Money, money, money

A DIARY yarn about schooldays reminds Lesley McAlpine of her 36-year career teaching drama in Glasgow secondaries. 

“Why are you a drama teacher and not an actor?” she was often asked.

Her answer was always the same: “Because I like getting paid every month.”

This was usually accepted, though on one memorable occasion it prompted a follow-up query: “Do you only get paid once a month, miss?”

Lesley confirmed that this, indeed, was the case.

Prompting a genuinely concerned student to ask: “But what do you do the other three weeks?” 


Numpty naming

WE mentioned an American footballer who, curiously enough, was called Pudge Heffelfinger.

Roy Ferry from Falkirk says: “The USA seems to encourage such numskull naming of people. I remember there was a successful Wisconsin racing car driver who competed in the 1960s and 70s who went by the name of Dick Trickle.”


Bird-brained bafflement

A CONFUSED resident of Bishopbriggs gets in touch to ask: “Is a skean dhu a pigeon that prefers to winter in Aviemore?”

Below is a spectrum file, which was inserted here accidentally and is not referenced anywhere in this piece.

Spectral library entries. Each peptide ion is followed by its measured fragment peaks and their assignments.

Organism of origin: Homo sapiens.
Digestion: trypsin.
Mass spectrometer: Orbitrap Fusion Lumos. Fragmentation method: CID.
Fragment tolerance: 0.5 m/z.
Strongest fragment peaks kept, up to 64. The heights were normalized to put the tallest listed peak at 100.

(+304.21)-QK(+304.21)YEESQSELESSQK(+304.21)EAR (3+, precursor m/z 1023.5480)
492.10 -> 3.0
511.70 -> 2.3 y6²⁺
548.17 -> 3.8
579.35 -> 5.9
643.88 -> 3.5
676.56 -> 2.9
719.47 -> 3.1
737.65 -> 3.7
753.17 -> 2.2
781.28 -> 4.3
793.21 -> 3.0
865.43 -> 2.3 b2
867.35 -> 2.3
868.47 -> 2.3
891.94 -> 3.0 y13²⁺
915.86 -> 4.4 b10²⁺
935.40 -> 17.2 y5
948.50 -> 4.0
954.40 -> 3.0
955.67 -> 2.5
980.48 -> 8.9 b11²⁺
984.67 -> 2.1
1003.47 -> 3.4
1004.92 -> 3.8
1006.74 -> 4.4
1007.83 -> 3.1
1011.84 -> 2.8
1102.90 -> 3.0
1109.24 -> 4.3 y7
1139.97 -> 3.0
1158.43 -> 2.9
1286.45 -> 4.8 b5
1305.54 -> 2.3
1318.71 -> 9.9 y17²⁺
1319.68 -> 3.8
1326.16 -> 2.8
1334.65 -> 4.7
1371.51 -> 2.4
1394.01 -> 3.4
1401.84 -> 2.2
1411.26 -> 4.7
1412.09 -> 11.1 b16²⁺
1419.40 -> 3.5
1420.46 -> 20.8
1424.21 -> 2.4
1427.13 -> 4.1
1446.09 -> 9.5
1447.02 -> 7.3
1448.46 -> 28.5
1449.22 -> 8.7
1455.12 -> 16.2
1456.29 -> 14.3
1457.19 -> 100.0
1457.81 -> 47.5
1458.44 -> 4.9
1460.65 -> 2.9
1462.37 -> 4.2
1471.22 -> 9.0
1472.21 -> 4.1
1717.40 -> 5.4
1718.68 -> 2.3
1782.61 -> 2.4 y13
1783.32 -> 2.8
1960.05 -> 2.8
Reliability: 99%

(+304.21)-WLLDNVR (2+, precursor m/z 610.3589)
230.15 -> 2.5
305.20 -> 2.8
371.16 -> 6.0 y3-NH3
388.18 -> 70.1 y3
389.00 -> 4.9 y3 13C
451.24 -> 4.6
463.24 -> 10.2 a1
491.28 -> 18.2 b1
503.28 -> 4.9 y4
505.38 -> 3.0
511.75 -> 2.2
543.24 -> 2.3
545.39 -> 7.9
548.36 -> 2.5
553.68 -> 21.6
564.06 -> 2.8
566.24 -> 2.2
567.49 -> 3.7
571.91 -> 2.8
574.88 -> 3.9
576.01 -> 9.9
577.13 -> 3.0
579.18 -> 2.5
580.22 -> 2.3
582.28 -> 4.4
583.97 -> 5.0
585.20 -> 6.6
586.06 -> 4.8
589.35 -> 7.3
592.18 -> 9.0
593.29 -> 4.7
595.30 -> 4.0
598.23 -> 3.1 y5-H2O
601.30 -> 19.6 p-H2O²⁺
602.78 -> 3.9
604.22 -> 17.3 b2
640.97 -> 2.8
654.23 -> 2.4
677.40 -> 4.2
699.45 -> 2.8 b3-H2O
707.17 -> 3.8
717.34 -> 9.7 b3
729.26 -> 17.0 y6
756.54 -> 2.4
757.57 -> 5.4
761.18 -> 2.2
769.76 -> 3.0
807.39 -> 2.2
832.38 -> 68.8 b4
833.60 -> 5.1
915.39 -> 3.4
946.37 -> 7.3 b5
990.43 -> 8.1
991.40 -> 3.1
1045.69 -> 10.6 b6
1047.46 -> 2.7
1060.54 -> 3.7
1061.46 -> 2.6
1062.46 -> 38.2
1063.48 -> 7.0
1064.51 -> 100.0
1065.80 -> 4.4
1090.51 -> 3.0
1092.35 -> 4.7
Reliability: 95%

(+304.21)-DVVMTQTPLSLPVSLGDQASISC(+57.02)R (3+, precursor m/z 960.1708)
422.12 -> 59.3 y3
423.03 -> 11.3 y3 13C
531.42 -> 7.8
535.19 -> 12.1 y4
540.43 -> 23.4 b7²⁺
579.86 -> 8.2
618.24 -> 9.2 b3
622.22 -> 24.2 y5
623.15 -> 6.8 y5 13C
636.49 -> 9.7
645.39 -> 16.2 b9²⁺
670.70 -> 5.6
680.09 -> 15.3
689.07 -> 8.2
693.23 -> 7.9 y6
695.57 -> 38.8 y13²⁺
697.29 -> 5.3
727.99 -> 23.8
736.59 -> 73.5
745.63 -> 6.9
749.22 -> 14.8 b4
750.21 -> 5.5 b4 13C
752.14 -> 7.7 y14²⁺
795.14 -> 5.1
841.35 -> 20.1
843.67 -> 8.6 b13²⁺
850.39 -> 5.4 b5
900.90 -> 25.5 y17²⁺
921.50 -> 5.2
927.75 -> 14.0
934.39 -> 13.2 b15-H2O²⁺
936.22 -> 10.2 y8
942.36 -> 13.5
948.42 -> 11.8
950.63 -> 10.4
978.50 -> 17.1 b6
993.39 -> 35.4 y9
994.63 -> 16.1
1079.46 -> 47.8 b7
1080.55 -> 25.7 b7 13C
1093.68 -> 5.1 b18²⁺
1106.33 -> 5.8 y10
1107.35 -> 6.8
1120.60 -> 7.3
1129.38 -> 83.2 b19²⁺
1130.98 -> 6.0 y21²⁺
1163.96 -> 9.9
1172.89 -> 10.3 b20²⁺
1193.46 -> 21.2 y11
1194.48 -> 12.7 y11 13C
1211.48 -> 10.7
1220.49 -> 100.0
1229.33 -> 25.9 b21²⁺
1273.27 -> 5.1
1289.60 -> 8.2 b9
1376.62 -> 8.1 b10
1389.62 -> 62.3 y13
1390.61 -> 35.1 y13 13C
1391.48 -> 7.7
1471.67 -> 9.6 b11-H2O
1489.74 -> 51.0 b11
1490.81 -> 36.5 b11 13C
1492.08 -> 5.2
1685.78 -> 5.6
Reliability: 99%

MacLean getaway

THE extreme meteorological conditions that Scotland is enduring has inspired our readers to devise book titles reflecting the savage circumstances.

David Donaldson says: “A relative from Manchester who was staying with us en route to visit an old friend in Rothesay ended up stuck in Wemyss Bay due to the violent winds recently. Indeed, one could say that there was a Force Ten From Zavaroni.”



AND while we’re on the subject of those woeful wintry winds…

Bryce Drummond from Kilmarnock says the recent storms remind him of the severe gales of the mid-fifties.

“One Bathgate chap had put his new car in his wooden garage,” recalls Bryce. “Then he noticed that the garage was lifting an inch or so, then dropping back due to wind pressures.

“This went on all evening, so he moved his car outside for safety.

“The next morning the garage had remained in place, which was a plus.

“On the negative side, his neighbour’s chimney had blown over on to his car.”


The bends

ASTUTE Peter Wright from West Kilbride has engaged an Energy Efficiency Consultant.

So far Peter has learned two valuable things…

1) Kick things together with your feet before bending down.

2) Check if there is anything else you can do while you're down there.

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Parental price paid

“MY mum and dad made a lot of sacrifices to pay for my education,” says grateful reader Alan Shaw. “They were both druids.”